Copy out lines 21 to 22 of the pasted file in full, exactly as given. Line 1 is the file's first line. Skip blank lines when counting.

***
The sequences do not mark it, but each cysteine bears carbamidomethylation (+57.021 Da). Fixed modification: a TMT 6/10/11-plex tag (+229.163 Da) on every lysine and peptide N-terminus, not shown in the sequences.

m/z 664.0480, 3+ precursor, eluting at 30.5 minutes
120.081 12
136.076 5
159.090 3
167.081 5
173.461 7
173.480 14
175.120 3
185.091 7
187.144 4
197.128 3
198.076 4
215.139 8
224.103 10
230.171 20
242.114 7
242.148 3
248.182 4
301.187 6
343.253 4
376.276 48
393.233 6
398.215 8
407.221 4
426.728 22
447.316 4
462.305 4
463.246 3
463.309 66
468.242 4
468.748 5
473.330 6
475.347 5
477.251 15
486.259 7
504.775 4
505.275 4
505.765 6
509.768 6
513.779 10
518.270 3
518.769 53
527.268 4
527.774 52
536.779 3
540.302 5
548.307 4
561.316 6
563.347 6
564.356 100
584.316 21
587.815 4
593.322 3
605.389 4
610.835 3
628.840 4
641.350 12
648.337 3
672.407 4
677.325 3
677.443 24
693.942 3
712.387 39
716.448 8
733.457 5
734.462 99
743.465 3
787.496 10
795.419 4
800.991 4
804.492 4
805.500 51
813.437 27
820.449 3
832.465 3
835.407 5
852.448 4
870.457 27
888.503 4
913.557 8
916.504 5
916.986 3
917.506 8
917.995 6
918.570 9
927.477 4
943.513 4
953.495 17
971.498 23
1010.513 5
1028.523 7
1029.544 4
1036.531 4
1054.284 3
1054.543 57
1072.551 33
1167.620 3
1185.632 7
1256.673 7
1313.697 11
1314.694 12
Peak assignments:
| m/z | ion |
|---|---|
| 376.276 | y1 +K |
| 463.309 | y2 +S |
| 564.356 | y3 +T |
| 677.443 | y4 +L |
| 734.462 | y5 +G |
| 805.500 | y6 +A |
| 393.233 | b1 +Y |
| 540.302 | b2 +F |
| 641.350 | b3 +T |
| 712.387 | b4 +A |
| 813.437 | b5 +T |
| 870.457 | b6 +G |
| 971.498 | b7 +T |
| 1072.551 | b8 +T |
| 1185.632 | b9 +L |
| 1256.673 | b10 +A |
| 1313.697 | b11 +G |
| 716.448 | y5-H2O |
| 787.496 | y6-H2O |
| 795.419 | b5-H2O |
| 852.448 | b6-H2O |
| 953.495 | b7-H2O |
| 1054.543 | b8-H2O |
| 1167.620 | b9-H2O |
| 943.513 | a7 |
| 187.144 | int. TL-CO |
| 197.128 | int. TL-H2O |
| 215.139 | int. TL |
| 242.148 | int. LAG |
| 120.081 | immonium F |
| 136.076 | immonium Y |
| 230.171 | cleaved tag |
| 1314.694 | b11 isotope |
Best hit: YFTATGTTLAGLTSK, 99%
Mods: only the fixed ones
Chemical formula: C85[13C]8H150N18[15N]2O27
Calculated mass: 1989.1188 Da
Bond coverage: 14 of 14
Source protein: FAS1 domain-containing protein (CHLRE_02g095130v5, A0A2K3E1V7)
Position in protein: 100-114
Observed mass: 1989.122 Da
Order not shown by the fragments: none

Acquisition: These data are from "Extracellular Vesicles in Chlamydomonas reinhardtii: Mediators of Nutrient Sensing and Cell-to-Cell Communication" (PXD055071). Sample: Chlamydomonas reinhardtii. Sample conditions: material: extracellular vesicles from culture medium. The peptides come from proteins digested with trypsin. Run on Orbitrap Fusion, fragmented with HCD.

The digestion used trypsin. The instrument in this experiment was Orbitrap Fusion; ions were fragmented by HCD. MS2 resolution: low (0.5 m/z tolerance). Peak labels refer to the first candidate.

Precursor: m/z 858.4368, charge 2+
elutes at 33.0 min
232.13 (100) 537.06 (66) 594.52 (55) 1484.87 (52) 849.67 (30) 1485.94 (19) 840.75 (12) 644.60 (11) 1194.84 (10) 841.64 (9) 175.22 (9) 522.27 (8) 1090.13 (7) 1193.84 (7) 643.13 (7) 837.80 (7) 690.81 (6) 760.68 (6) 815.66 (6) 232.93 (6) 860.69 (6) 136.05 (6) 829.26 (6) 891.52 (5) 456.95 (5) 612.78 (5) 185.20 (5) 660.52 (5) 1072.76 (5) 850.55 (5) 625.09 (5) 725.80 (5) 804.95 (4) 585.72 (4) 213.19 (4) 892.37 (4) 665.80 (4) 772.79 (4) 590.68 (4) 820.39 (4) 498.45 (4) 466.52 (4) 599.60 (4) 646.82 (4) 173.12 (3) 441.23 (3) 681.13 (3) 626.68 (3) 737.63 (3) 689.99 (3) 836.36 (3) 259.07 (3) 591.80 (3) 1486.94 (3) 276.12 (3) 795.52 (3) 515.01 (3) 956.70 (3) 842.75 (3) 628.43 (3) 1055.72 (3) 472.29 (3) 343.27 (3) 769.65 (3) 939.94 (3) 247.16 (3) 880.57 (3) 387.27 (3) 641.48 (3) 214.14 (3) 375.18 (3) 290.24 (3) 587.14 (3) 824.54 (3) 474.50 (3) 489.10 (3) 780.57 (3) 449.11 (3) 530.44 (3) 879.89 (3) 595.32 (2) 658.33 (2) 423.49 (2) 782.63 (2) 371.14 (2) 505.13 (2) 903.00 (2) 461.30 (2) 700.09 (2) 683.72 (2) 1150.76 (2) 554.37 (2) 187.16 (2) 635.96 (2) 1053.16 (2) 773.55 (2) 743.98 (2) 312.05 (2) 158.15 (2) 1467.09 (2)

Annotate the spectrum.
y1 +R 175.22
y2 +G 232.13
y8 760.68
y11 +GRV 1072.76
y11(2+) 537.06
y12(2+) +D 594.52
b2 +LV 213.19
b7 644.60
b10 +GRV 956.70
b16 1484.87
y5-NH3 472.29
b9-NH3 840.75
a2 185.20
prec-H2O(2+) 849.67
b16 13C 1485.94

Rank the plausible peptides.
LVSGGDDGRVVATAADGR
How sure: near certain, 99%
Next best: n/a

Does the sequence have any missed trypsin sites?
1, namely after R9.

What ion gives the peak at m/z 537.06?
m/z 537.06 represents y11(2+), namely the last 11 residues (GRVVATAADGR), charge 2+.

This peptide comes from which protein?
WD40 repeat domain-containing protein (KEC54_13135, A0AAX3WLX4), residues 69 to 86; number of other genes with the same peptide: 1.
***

343.253 4
376.276 48